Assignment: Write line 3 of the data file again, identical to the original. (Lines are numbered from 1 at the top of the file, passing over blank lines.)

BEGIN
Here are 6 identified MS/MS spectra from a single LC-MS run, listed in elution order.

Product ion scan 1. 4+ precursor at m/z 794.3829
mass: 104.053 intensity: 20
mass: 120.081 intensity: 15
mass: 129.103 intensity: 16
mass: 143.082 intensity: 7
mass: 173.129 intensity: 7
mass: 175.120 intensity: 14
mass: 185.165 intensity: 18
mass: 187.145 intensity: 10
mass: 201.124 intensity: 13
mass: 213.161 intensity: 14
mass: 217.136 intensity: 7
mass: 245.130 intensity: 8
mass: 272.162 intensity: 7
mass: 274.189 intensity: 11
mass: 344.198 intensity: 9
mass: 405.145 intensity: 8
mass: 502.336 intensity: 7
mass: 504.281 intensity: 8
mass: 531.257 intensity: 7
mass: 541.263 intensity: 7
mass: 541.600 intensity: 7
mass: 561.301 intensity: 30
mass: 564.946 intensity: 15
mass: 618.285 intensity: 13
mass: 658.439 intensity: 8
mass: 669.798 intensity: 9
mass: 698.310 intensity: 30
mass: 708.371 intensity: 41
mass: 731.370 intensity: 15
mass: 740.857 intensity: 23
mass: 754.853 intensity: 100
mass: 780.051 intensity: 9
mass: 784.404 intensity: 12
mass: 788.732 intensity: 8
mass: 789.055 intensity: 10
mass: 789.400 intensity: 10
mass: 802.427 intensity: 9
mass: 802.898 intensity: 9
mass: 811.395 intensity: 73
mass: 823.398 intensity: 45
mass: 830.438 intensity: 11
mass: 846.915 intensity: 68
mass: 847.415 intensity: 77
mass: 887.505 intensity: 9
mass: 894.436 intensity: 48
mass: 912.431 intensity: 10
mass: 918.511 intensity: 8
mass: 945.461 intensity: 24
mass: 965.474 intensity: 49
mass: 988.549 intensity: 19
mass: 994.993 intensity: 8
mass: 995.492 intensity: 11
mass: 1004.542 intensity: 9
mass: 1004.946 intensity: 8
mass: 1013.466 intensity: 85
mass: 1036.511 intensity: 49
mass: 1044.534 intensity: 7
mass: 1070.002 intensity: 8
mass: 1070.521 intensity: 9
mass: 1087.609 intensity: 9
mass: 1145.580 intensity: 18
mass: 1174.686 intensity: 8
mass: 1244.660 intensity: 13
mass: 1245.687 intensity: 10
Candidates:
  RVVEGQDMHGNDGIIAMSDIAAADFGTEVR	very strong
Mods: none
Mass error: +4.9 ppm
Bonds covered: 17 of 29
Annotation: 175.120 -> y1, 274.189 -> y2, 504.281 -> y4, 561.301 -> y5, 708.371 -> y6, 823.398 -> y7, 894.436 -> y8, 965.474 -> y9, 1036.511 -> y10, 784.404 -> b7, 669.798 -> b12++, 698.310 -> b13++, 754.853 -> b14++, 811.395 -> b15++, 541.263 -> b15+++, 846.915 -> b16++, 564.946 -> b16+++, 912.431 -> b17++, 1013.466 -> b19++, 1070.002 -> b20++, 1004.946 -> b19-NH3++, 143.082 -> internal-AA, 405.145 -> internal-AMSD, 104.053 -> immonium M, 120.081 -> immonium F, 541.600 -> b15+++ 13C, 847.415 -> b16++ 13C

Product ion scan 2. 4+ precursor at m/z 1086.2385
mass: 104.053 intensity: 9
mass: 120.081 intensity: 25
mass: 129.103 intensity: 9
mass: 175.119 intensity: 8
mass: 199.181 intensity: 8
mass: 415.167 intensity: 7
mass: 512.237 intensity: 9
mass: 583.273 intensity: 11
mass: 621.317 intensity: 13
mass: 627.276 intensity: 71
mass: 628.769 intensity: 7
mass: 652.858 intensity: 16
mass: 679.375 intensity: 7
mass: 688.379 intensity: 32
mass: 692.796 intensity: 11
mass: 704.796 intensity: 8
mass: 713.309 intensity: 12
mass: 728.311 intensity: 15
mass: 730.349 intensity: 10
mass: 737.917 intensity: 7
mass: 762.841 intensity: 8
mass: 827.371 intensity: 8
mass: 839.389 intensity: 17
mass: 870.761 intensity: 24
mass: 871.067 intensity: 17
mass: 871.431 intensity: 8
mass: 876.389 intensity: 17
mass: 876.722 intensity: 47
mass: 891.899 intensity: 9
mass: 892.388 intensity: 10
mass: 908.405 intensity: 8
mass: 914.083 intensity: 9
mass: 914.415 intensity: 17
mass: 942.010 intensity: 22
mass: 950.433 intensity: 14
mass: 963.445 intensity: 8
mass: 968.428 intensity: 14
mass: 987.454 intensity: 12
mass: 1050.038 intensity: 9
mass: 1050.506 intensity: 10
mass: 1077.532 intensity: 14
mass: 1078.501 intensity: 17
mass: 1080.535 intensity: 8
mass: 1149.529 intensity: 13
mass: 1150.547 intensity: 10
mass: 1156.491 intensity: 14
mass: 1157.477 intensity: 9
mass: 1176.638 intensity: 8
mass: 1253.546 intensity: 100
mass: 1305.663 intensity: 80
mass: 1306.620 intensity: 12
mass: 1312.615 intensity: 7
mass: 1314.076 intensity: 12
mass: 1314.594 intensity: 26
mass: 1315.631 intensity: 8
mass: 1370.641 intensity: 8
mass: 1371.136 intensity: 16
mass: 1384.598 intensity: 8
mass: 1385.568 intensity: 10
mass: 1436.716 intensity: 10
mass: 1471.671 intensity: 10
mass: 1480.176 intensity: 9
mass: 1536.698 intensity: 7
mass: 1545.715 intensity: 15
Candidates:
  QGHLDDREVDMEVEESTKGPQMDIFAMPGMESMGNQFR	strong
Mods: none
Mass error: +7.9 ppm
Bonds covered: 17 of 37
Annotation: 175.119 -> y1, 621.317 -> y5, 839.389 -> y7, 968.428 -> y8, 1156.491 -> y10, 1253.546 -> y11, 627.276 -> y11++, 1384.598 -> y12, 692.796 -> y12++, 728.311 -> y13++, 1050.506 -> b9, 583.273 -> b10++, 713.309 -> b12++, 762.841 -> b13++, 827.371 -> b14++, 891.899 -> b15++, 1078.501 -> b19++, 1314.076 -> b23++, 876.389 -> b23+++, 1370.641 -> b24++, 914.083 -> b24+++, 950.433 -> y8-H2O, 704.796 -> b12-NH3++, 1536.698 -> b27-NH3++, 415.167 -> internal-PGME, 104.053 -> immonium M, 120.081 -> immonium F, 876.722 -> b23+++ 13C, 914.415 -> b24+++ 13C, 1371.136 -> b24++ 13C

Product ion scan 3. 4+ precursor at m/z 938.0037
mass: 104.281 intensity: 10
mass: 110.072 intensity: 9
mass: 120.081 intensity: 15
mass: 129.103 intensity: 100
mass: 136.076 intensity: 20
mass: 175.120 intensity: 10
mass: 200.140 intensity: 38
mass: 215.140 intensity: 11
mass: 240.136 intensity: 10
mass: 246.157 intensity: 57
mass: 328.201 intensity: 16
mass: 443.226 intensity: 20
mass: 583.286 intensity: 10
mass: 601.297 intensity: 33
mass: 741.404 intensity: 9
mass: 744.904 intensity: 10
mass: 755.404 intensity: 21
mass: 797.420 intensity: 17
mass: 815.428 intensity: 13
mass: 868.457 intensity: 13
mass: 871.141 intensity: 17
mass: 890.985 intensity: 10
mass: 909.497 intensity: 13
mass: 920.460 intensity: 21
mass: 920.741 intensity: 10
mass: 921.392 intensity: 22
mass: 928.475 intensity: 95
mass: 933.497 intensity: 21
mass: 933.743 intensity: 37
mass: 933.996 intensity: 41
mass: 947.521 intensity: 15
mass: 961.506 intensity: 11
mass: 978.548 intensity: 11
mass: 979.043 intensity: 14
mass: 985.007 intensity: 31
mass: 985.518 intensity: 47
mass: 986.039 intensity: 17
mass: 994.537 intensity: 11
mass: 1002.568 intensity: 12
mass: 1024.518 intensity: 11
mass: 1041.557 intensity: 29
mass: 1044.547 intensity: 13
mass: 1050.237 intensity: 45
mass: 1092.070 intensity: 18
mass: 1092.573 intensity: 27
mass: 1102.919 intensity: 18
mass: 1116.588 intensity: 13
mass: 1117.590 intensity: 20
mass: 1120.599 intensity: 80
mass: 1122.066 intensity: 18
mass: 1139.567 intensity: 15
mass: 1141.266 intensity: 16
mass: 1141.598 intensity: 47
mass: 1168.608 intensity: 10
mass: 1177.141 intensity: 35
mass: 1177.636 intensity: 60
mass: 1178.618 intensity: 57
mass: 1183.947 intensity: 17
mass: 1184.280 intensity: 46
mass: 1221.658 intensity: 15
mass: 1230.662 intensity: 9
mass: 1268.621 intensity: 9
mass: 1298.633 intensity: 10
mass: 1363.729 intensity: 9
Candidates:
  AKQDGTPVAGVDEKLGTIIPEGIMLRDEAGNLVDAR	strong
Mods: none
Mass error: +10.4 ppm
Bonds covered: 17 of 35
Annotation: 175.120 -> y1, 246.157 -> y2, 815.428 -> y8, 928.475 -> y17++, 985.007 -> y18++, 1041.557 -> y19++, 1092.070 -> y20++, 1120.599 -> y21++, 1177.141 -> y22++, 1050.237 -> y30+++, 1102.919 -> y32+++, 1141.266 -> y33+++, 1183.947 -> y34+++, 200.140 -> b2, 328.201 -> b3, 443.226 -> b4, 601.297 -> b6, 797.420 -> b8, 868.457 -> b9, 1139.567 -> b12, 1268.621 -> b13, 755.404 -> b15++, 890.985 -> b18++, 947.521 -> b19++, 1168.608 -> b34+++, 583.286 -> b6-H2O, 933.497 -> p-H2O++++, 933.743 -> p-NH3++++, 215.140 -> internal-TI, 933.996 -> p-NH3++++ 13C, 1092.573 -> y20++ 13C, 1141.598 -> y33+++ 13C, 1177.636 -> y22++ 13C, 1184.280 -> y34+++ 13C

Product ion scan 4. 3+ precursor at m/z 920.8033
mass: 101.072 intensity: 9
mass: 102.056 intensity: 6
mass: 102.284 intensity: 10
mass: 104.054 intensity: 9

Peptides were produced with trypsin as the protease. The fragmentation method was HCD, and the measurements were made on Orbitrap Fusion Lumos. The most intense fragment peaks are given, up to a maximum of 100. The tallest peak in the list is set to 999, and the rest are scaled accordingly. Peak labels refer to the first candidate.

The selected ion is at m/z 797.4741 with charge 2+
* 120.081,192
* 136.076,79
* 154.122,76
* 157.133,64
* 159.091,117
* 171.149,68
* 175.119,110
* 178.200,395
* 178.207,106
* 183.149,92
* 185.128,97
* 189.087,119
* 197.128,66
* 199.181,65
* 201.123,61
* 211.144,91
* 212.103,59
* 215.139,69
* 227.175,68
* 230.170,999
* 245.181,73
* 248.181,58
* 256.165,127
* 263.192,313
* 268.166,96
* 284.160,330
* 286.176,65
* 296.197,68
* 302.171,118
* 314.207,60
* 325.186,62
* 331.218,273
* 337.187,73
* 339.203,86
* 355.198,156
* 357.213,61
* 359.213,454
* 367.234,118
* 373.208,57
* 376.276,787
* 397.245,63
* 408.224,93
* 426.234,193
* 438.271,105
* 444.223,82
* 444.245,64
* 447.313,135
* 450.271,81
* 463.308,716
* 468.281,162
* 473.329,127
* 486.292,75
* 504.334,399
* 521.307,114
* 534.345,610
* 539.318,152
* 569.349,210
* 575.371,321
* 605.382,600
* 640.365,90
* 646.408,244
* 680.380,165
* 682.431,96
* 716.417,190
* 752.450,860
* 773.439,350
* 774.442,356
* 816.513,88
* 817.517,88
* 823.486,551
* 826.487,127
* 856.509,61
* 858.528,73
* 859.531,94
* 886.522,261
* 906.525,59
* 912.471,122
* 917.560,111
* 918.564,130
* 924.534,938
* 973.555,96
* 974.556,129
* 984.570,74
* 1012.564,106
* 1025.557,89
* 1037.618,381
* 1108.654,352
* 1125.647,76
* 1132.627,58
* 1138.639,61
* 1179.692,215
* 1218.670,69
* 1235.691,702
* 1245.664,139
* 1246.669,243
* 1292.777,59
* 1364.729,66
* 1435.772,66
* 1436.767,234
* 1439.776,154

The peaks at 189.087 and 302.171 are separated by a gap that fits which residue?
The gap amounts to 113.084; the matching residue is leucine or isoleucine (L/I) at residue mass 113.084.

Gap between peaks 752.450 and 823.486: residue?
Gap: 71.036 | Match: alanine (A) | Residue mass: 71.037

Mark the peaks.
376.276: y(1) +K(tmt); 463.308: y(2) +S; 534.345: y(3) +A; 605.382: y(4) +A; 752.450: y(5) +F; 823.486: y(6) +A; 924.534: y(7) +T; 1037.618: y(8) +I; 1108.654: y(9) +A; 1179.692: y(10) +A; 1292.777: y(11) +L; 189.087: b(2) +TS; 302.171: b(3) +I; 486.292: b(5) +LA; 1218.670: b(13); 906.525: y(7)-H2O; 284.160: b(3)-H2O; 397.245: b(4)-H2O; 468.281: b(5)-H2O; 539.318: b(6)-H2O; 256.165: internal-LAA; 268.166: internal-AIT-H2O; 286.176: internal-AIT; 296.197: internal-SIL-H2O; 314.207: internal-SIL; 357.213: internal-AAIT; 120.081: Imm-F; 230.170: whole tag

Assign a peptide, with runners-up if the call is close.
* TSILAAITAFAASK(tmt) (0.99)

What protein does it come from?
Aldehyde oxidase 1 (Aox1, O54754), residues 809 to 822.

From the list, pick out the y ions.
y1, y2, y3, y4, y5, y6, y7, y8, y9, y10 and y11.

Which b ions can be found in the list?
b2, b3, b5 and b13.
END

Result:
mass: 104.053 intensity: 20